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Discussion Starter #1
Ok guys, this may have been brought up over and over again here but I cant find any info on it. Most threads tend to get off topic pretty fast. Anyway, I want to know the pros and cons to the small tires (200 series) and tall tires (400 series). I have a 1986 220 and a 1987 224 ( ground up rebuild) and I was thinking of putting the tall tires on it but I read on here that it was not worth the hassle involved. I mow my grass and plw snow with my tractor. I will also use it in the yard to move dirt piles once my FEB is finished.

Why cant I just add the 400 series fenders and use adapter hubs for the rear wheels and then modify the front spindles to drop the front wheels lower so the tractor stays level? Are the wheels on the front of the 200 and 400 series tractors the same
 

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IMO, you are obsessing over something that doesn't matter. A 200 is every much as capable a GT as a 400 is. All you are talking about here is 4 little inches difference is ground clearance. So what's the big deal?

What do you think you are going to gain here, other than a whole load of unnecessary expense and grief? If you want a 400, then just go buy one and sell your 220. It's much simpler to go that route. When you start messing around like you are talking about doing, you end up with something that no longer does things the way the ENGINEERS designed them to do.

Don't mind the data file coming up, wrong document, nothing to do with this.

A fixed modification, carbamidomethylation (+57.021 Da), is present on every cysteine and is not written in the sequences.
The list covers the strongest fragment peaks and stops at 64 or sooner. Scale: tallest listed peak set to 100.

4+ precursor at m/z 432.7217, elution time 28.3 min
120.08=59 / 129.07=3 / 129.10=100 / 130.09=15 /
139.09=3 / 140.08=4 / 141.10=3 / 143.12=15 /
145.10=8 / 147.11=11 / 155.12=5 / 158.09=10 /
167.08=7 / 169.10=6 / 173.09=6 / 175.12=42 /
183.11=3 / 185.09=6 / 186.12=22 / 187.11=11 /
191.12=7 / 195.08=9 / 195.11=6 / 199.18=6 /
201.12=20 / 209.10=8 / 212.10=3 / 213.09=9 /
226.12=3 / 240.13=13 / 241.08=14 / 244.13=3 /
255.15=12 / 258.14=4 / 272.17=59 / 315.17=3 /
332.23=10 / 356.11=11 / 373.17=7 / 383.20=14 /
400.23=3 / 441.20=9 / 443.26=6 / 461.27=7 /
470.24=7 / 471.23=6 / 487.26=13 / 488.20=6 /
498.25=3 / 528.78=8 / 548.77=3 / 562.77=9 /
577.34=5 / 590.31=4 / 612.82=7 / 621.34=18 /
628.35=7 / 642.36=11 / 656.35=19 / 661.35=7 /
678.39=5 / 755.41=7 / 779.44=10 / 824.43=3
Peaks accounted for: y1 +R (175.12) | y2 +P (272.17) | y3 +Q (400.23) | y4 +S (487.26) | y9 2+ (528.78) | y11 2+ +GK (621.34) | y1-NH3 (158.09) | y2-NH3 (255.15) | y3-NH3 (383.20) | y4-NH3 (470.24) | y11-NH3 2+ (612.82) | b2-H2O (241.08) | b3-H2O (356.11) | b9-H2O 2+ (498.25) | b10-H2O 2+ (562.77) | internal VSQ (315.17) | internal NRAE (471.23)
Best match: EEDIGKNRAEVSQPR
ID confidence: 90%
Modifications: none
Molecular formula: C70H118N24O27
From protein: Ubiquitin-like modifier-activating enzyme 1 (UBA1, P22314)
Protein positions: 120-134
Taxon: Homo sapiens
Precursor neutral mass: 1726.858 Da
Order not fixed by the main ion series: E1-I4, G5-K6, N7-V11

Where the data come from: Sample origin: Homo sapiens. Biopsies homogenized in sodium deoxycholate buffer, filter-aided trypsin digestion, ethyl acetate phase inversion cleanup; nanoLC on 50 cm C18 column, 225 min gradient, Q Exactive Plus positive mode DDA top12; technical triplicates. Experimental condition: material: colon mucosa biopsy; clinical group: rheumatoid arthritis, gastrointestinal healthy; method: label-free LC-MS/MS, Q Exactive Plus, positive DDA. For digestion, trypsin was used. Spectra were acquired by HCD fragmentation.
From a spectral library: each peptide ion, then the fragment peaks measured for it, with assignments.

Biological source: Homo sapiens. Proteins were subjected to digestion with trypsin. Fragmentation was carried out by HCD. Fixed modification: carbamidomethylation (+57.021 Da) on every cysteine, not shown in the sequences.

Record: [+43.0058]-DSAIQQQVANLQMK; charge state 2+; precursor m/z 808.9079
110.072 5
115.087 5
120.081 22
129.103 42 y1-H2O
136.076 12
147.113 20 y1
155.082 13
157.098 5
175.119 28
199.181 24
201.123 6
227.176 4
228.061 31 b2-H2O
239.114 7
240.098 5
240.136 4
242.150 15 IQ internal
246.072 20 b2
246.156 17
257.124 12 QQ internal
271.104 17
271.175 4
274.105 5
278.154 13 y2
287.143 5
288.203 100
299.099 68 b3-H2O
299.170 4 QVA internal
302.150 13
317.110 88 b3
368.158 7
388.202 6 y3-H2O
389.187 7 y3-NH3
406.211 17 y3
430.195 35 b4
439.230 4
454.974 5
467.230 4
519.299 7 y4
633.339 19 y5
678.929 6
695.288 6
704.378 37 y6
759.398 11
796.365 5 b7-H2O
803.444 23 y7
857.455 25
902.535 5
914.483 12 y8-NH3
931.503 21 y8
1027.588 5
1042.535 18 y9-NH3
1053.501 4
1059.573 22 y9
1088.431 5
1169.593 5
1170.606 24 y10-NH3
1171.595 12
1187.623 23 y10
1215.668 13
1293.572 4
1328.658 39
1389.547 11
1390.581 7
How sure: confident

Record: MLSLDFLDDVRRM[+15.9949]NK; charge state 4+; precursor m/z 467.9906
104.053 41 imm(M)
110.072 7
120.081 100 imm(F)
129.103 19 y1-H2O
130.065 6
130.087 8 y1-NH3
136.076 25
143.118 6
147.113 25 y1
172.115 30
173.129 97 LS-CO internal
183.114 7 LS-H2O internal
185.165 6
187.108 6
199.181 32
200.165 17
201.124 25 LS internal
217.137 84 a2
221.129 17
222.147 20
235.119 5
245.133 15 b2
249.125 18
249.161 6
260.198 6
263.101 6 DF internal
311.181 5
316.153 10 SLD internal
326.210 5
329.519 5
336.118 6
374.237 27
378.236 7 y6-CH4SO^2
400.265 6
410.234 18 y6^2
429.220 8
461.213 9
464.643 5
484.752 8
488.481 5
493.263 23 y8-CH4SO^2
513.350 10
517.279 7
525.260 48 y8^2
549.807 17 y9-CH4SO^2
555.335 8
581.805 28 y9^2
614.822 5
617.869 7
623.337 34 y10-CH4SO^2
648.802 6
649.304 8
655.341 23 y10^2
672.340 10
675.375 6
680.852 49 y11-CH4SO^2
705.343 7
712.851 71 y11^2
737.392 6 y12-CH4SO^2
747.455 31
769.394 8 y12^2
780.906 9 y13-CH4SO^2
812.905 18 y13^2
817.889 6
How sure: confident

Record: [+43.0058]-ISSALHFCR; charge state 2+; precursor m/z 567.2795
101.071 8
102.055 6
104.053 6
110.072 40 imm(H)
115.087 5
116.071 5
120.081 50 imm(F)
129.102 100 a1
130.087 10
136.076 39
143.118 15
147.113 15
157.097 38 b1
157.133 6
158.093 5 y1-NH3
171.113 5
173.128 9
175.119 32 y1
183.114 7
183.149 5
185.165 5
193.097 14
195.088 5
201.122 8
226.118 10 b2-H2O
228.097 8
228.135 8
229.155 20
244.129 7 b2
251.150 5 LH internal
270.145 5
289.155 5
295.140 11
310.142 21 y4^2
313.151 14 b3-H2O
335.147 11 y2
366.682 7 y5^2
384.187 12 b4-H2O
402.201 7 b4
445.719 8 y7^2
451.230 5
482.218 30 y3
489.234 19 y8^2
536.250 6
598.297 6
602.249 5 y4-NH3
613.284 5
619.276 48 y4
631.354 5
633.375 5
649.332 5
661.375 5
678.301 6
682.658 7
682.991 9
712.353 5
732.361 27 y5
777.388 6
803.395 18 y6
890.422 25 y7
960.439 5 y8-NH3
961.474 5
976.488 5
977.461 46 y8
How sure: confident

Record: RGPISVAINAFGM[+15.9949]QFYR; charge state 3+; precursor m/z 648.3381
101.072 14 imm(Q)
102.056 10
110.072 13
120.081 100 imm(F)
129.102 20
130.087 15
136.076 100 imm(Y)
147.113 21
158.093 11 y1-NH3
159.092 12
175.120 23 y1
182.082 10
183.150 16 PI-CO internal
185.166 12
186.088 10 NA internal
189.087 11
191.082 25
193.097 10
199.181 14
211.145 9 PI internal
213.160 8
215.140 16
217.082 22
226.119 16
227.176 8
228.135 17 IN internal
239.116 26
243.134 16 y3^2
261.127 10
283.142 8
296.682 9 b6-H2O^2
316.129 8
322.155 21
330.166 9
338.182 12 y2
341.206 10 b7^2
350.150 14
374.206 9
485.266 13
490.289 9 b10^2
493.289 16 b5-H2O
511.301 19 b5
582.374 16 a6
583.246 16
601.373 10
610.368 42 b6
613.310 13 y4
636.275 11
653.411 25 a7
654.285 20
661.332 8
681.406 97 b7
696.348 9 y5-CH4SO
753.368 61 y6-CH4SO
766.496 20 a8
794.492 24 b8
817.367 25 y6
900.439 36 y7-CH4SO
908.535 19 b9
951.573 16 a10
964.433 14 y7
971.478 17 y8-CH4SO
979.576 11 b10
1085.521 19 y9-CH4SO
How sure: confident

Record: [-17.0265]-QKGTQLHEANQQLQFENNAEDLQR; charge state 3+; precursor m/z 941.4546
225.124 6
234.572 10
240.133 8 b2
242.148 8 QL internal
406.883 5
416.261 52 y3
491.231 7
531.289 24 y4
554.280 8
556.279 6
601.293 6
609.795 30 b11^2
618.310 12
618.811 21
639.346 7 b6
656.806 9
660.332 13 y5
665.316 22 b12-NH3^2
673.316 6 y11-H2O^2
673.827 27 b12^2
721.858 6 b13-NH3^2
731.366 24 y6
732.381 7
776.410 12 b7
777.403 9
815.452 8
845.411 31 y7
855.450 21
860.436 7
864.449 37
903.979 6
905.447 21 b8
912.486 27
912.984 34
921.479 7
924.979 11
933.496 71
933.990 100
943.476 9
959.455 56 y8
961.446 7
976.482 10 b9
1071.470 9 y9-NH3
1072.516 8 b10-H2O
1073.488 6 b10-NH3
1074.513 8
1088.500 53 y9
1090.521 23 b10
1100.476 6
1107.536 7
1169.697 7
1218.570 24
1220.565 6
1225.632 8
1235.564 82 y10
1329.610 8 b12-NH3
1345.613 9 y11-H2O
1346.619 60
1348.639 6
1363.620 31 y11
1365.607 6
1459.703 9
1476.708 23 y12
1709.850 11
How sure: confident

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Discussion Starter #3
First of all I am not obsessing. I am merly looking for more knowledge on these tractors. I personally like the look of the 400 series tractors but do not have the money to buy one at the moment. I am not selling my 220 since it is complete and was given to me by my dad. My 224 on the other hand is going to be a frankenstein tractor since it is being built from the ground up from used parts I can find on CL and fleabay. My only intentions with my 224 are moving dirt/stone and plowing. I will NOT be mowing grass with it. That is what my 220 is for. Besides Im not even sure the mower deck would work correctly if I decided to modify a 200 series tractor and add taller tires to it. I could be wrong though.
I have the tools, materials and general knowledge of what to do to make the modifications but I figured I come in here and ask some of you guys that may have been at this point once in the past.

You cant argue that the look of the tall tires is just mean looking compared to the short ones.
 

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Benefits of 16's over 12's: The added circumference of 16's allow for better traction. My gf's father has several early Cubs that struggle for traction on his backyard hill and sliding downhill even when in low gear... with weighted ags. My 444 had no problems going uphill or down with turf savers. His tractor with weights and mine without were similar in weight.

Benefits of 12's over 16's: 12" tires already provide a good deal of traction. The weight of a 200/3000 series only add to that. Chains, weights, replacement wheels, and tires are easier to come by and around 1/2 price of 16" gear. The lower center of gravity running 12's is extremely helpful when mowing hills and uneven terrain. Yes there is the concern of less ground clearance compared to 400/4000 series... But if all you are doing is running a plow/snowcaster and a mower deck then ground clearance is a NON-ISSUE considering there will be something under or in front of the tractor ruining clearance to begin with.